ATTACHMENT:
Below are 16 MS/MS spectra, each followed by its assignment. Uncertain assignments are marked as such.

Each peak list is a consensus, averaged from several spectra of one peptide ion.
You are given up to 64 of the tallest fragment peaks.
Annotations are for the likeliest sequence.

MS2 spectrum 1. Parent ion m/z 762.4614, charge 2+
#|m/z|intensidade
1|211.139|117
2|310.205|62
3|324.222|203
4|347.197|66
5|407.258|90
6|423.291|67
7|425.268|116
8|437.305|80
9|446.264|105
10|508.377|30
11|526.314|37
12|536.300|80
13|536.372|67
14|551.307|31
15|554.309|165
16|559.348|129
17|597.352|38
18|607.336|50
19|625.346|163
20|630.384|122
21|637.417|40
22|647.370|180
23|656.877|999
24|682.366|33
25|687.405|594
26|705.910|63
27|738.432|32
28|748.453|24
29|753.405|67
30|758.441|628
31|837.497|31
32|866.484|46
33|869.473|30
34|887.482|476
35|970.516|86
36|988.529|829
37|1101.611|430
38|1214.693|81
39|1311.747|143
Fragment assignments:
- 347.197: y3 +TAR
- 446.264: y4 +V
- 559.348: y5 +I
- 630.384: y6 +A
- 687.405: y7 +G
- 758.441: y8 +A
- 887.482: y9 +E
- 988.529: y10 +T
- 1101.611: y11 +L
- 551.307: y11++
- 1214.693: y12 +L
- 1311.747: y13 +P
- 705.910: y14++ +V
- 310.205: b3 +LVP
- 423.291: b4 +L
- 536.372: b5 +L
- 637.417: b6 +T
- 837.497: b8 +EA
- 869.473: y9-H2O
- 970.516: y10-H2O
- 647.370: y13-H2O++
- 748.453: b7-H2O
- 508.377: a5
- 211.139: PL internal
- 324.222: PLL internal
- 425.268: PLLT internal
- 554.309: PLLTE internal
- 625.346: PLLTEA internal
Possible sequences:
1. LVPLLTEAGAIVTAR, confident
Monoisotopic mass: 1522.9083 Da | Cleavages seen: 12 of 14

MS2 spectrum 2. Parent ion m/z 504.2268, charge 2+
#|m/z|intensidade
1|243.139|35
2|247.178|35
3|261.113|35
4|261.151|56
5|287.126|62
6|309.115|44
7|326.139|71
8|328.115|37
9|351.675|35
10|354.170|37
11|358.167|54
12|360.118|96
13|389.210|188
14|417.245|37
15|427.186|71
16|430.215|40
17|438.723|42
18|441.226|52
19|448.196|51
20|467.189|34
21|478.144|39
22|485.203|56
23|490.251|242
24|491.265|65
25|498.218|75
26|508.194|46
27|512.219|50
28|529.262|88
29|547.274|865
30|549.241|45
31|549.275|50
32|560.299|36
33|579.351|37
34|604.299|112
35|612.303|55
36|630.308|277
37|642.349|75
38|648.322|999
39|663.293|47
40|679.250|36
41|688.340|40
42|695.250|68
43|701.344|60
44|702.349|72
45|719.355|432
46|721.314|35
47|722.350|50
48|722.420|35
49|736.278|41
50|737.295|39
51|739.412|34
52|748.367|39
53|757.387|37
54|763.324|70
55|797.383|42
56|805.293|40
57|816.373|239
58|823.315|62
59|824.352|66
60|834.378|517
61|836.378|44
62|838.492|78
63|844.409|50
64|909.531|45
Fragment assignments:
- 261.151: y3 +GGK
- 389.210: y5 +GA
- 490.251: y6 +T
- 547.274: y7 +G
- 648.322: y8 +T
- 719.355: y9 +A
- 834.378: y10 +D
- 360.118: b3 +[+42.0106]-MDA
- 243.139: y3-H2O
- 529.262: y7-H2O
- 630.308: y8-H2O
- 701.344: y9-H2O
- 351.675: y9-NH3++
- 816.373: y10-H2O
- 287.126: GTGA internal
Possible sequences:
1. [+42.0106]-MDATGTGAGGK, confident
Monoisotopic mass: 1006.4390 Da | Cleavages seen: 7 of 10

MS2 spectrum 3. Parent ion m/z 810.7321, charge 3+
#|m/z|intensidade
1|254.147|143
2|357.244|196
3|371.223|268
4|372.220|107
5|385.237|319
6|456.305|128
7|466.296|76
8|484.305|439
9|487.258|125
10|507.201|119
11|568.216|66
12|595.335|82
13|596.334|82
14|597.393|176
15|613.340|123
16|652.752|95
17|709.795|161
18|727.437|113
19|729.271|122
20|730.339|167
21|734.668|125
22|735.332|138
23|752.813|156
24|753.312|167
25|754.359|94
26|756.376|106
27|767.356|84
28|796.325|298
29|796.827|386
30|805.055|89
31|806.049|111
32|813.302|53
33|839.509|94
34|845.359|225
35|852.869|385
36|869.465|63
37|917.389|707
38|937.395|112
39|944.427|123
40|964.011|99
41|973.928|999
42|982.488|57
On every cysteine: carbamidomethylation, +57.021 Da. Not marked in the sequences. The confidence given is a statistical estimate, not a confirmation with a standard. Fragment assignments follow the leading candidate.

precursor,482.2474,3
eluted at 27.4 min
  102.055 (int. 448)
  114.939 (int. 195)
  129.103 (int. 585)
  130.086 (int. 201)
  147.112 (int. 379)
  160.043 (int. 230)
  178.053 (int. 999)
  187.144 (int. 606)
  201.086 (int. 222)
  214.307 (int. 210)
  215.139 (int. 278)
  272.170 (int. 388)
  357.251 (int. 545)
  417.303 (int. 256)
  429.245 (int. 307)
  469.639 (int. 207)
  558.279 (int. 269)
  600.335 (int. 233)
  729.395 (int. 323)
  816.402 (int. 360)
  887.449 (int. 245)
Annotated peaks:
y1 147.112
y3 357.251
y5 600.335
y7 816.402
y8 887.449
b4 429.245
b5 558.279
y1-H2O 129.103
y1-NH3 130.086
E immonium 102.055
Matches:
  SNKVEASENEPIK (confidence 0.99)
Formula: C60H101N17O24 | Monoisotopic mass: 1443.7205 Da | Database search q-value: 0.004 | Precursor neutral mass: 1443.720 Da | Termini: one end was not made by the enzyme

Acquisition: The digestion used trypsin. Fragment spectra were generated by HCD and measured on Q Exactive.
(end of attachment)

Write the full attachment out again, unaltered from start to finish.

Below are 16 MS/MS spectra, each followed by its assignment. Uncertain assignments are marked as such.

Each peak list is a consensus, averaged from several spectra of one peptide ion.
You are given up to 64 of the tallest fragment peaks.
Annotations are for the likeliest sequence.

MS2 spectrum 1. Parent ion m/z 762.4614, charge 2+
#|m/z|intensidade
1|211.139|117
2|310.205|62
3|324.222|203
4|347.197|66
5|407.258|90
6|423.291|67
7|425.268|116
8|437.305|80
9|446.264|105
10|508.377|30
11|526.314|37
12|536.300|80
13|536.372|67
14|551.307|31
15|554.309|165
16|559.348|129
17|597.352|38
18|607.336|50
19|625.346|163
20|630.384|122
21|637.417|40
22|647.370|180
23|656.877|999
24|682.366|33
25|687.405|594
26|705.910|63
27|738.432|32
28|748.453|24
29|753.405|67
30|758.441|628
31|837.497|31
32|866.484|46
33|869.473|30
34|887.482|476
35|970.516|86
36|988.529|829
37|1101.611|430
38|1214.693|81
39|1311.747|143
Fragment assignments:
- 347.197: y3 +TAR
- 446.264: y4 +V
- 559.348: y5 +I
- 630.384: y6 +A
- 687.405: y7 +G
- 758.441: y8 +A
- 887.482: y9 +E
- 988.529: y10 +T
- 1101.611: y11 +L
- 551.307: y11++
- 1214.693: y12 +L
- 1311.747: y13 +P
- 705.910: y14++ +V
- 310.205: b3 +LVP
- 423.291: b4 +L
- 536.372: b5 +L
- 637.417: b6 +T
- 837.497: b8 +EA
- 869.473: y9-H2O
- 970.516: y10-H2O
- 647.370: y13-H2O++
- 748.453: b7-H2O
- 508.377: a5
- 211.139: PL internal
- 324.222: PLL internal
- 425.268: PLLT internal
- 554.309: PLLTE internal
- 625.346: PLLTEA internal
Possible sequences:
1. LVPLLTEAGAIVTAR, confident
Monoisotopic mass: 1522.9083 Da | Cleavages seen: 12 of 14

MS2 spectrum 2. Parent ion m/z 504.2268, charge 2+
#|m/z|intensidade
1|243.139|35
2|247.178|35
3|261.113|35
4|261.151|56
5|287.126|62
6|309.115|44
7|326.139|71
8|328.115|37
9|351.675|35
10|354.170|37
11|358.167|54
12|360.118|96
13|389.210|188
14|417.245|37
15|427.186|71
16|430.215|40
17|438.723|42
18|441.226|52
19|448.196|51
20|467.189|34
21|478.144|39
22|485.203|56
23|490.251|242
24|491.265|65
25|498.218|75
26|508.194|46
27|512.219|50
28|529.262|88
29|547.274|865
30|549.241|45
31|549.275|50
32|560.299|36
33|579.351|37
34|604.299|112
35|612.303|55
36|630.308|277
37|642.349|75
38|648.322|999
39|663.293|47
40|679.250|36
41|688.340|40
42|695.250|68
43|701.344|60
44|702.349|72
45|719.355|432
46|721.314|35
47|722.350|50
48|722.420|35
49|736.278|41
50|737.295|39
51|739.412|34
52|748.367|39
53|757.387|37
54|763.324|70
55|797.383|42
56|805.293|40
57|816.373|239
58|823.315|62
59|824.352|66
60|834.378|517
61|836.378|44
62|838.492|78
63|844.409|50
64|909.531|45
Fragment assignments:
- 261.151: y3 +GGK
- 389.210: y5 +GA
- 490.251: y6 +T
- 547.274: y7 +G
- 648.322: y8 +T
- 719.355: y9 +A
- 834.378: y10 +D
- 360.118: b3 +[+42.0106]-MDA
- 243.139: y3-H2O
- 529.262: y7-H2O
- 630.308: y8-H2O
- 701.344: y9-H2O
- 351.675: y9-NH3++
- 816.373: y10-H2O
- 287.126: GTGA internal
Possible sequences:
1. [+42.0106]-MDATGTGAGGK, confident
Monoisotopic mass: 1006.4390 Da | Cleavages seen: 7 of 10

MS2 spectrum 3. Parent ion m/z 810.7321, charge 3+
#|m/z|intensidade
1|254.147|143
2|357.244|196
3|371.223|268
4|372.220|107
5|385.237|319
6|456.305|128
7|466.296|76
8|484.305|439
9|487.258|125
10|507.201|119
11|568.216|66
12|595.335|82
13|596.334|82
14|597.393|176
15|613.340|123
16|652.752|95
17|709.795|161
18|727.437|113
19|729.271|122
20|730.339|167
21|734.668|125
22|735.332|138
23|752.813|156
24|753.312|167
25|754.359|94
26|756.376|106
27|767.356|84
28|796.325|298
29|796.827|386
30|805.055|89
31|806.049|111
32|813.302|53
33|839.509|94
34|845.359|225
35|852.869|385
36|869.465|63
37|917.389|707
38|937.395|112
39|944.427|123
40|964.011|99
41|973.928|999
42|982.488|57
On every cysteine: carbamidomethylation, +57.021 Da. Not marked in the sequences. The confidence given is a statistical estimate, not a confirmation with a standard. Fragment assignments follow the leading candidate.

precursor,482.2474,3
eluted at 27.4 min
  102.055 (int. 448)
  114.939 (int. 195)
  129.103 (int. 585)
  130.086 (int. 201)
  147.112 (int. 379)
  160.043 (int. 230)
  178.053 (int. 999)
  187.144 (int. 606)
  201.086 (int. 222)
  214.307 (int. 210)
  215.139 (int. 278)
  272.170 (int. 388)
  357.251 (int. 545)
  417.303 (int. 256)
  429.245 (int. 307)
  469.639 (int. 207)
  558.279 (int. 269)
  600.335 (int. 233)
  729.395 (int. 323)
  816.402 (int. 360)
  887.449 (int. 245)
Annotated peaks:
y1 147.112
y3 357.251
y5 600.335
y7 816.402
y8 887.449
b4 429.245
b5 558.279
y1-H2O 129.103
y1-NH3 130.086
E immonium 102.055
Matches:
  SNKVEASENEPIK (confidence 0.99)
Formula: C60H101N17O24 | Monoisotopic mass: 1443.7205 Da | Database search q-value: 0.004 | Precursor neutral mass: 1443.720 Da | Termini: one end was not made by the enzyme

Acquisition: The digestion used trypsin. Fragment spectra were generated by HCD and measured on Q Exactive.